3. What does Tobin say about the recognition of females who were first responders at 9/11? Why do you think that she feels this way?

4. Why did Brenda Berkman sue the New York Fire Department (NYFD) in 1979? What was the outcome of that lawsuit? What arguments do you think that both sides might have presented in court?

5. What reason does firefighter Regina Wilson give for why females make up less than 1% of the NYFD? What is your reaction to her opinion? Why do you think that there are fewer female firefighters in New York City now than there were ten years ago, while other rescue services have seen an increase in female personnel?

6. As seen in the documentary, how does Wilson try to encourage other females to join the NYFD? Do you think that first responder units should try to encourage more women to join their professions? Explain.

7. What was Berkman's role at Ground Zero on the day of the 9/11 attacks? What does she say about that experience?

8. What controversy erupted over recognizing the dead at the 9/11 memorial? How was it resolved? What does Berkman say about this resolution? What is your opinion?

9. What happened to Bonnie Giebfried on the day of the 9/11 attacks? What medical issues does Giebfried attribute to the events of 9/11? According to Giebfried, how have these medical issues affected her life?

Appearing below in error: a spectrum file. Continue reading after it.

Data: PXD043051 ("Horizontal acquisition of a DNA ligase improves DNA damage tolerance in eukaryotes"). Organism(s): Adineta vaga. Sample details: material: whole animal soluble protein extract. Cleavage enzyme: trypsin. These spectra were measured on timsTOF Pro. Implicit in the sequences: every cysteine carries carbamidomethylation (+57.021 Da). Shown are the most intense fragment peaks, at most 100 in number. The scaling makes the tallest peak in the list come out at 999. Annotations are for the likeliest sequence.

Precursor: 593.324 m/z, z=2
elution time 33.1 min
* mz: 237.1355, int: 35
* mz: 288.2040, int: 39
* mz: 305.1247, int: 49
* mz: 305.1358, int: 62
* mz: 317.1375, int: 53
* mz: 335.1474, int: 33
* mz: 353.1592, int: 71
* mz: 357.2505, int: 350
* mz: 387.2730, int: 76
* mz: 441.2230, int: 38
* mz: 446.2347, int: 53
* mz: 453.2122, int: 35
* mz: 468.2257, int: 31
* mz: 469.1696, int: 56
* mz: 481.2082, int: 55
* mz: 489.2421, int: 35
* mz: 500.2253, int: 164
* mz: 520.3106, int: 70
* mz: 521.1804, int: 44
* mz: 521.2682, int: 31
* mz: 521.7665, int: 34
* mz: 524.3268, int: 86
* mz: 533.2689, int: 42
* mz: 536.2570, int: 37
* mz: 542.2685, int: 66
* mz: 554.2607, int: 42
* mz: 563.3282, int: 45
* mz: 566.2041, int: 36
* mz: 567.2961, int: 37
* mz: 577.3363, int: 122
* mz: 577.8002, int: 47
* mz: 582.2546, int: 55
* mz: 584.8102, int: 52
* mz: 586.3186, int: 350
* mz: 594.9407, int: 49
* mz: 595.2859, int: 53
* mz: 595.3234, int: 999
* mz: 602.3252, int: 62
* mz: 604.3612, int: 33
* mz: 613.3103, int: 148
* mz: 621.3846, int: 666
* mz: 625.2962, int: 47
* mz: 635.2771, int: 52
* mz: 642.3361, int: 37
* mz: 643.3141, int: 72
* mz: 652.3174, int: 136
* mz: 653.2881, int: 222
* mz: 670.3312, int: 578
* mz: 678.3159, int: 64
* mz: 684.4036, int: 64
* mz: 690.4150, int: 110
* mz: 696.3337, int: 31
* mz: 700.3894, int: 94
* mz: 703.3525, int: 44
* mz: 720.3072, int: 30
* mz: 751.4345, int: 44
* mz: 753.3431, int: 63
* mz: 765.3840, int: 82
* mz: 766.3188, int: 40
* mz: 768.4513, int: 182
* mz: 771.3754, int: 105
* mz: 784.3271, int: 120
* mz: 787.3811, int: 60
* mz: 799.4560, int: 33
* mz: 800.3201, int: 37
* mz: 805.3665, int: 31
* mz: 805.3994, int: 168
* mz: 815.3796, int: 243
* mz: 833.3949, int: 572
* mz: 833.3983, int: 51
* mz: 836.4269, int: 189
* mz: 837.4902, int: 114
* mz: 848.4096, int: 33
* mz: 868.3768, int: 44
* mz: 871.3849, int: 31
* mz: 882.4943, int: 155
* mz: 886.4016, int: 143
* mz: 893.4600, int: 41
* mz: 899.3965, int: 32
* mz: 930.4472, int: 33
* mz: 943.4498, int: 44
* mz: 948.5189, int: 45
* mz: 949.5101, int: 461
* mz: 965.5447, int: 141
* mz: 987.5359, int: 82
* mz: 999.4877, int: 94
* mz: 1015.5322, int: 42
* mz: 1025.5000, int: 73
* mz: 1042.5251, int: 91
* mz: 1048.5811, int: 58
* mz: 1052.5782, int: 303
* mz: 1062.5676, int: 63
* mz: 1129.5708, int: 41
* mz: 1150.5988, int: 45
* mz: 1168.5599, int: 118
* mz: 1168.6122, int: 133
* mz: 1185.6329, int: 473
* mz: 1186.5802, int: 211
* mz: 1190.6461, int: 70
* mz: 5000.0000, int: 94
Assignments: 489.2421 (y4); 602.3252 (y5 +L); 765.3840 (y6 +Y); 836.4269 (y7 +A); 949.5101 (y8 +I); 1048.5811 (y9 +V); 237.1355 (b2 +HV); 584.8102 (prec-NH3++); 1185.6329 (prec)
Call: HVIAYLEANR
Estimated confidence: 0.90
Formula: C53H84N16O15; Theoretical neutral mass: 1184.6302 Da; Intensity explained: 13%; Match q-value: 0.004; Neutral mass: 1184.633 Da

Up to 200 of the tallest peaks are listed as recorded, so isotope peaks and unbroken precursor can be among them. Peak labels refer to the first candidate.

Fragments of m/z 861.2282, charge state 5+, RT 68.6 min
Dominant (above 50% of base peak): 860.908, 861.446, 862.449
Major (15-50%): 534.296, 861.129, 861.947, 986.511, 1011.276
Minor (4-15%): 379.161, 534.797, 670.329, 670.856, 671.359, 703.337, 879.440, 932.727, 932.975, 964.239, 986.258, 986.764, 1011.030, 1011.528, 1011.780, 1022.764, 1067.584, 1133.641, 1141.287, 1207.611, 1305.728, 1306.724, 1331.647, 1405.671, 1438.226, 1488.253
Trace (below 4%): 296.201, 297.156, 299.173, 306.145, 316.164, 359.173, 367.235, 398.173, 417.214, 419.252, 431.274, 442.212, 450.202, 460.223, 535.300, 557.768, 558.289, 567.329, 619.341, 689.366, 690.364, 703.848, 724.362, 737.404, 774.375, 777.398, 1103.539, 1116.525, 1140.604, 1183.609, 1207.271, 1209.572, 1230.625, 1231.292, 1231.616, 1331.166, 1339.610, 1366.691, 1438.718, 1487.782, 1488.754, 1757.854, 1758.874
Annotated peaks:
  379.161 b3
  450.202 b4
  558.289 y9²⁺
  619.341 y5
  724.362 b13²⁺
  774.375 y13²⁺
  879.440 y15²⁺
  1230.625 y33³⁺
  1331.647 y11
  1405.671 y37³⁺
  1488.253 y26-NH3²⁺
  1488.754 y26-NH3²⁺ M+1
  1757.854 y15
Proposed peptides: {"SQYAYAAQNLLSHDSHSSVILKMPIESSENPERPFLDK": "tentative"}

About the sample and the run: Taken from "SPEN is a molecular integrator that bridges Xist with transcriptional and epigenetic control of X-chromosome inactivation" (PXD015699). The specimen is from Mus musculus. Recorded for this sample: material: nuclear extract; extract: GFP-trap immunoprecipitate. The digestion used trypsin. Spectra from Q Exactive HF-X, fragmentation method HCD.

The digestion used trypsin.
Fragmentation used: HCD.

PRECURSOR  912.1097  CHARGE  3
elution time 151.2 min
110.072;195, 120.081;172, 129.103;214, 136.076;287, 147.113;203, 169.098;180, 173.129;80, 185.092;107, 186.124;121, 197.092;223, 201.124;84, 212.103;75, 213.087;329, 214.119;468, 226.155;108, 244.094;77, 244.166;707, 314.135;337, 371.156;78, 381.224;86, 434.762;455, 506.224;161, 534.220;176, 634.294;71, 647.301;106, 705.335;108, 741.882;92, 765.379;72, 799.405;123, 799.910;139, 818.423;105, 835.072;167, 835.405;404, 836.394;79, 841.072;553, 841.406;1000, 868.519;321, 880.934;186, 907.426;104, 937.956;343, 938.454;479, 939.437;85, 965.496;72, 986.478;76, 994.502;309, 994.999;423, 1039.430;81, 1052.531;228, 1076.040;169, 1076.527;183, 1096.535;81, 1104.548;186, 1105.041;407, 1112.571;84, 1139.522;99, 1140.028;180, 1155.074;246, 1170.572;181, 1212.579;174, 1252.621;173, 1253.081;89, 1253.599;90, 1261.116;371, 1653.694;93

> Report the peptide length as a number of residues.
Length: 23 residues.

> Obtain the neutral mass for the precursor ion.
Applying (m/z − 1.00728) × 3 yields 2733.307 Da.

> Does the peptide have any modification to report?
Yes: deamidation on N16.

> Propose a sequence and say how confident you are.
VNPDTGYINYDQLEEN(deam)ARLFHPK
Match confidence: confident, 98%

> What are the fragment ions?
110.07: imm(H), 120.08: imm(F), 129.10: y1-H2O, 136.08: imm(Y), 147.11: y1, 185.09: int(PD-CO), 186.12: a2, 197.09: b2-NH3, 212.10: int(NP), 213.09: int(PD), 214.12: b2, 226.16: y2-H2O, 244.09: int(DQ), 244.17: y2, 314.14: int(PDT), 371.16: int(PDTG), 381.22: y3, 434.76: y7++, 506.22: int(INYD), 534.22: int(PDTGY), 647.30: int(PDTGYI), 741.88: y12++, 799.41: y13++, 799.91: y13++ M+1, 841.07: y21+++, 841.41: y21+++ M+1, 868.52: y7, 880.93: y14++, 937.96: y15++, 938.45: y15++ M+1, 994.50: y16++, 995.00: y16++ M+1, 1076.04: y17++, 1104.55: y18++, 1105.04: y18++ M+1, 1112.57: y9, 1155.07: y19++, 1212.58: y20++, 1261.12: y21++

10. Where was Carey Policastro during the 9/11 attacks? When did she arrive at Ground Zero? What does she say now about her experiences at Ground Zero?

11. According to the program: How have training programs for emergency personnel changed since 9/11? What do Policastro and Rick Dickson say about the likelihood of a terrorist attack on U.S. soil? What is your reaction to their statements? In your opinion, how might the type of training that Policastro and Dickson conduct affect the likelihood and severity of a future terrorist attack, if at all?

12. What happened to Moira Smith at Ground Zero on 9/11? As seen in the video, what are some ways that her family and others have honored Smith's memory? Why do you think that it might be important for people to honor lost loved ones who tried to help others on that day?

13. What lessons do you think may have been learned by local governments and emergency personnel as a result of 9/11?

14. What are some ways that the featured rescue workers cope with their experiences from 9/11? Do you think that their coping process might be different from that of 9/11 survivors who weren't first responders? Why or why not?

15. Who do you think might be empowered by the stories featured in "Beyond Bravery"? How might these stories empower and inspire them?

Media Literacy Question

What words and images of 9/11, both from this documentary and others, do you think will stay with you? Why do you think that these words and images are memorable?

Learning Activities

Career Exploration: First Responders

Using the documentary as a guide, have the class generate a list of positions held by first responders. Then have each student select one position from the list to research using the Internet or other resources. Use the following questions to guide the students' investigations: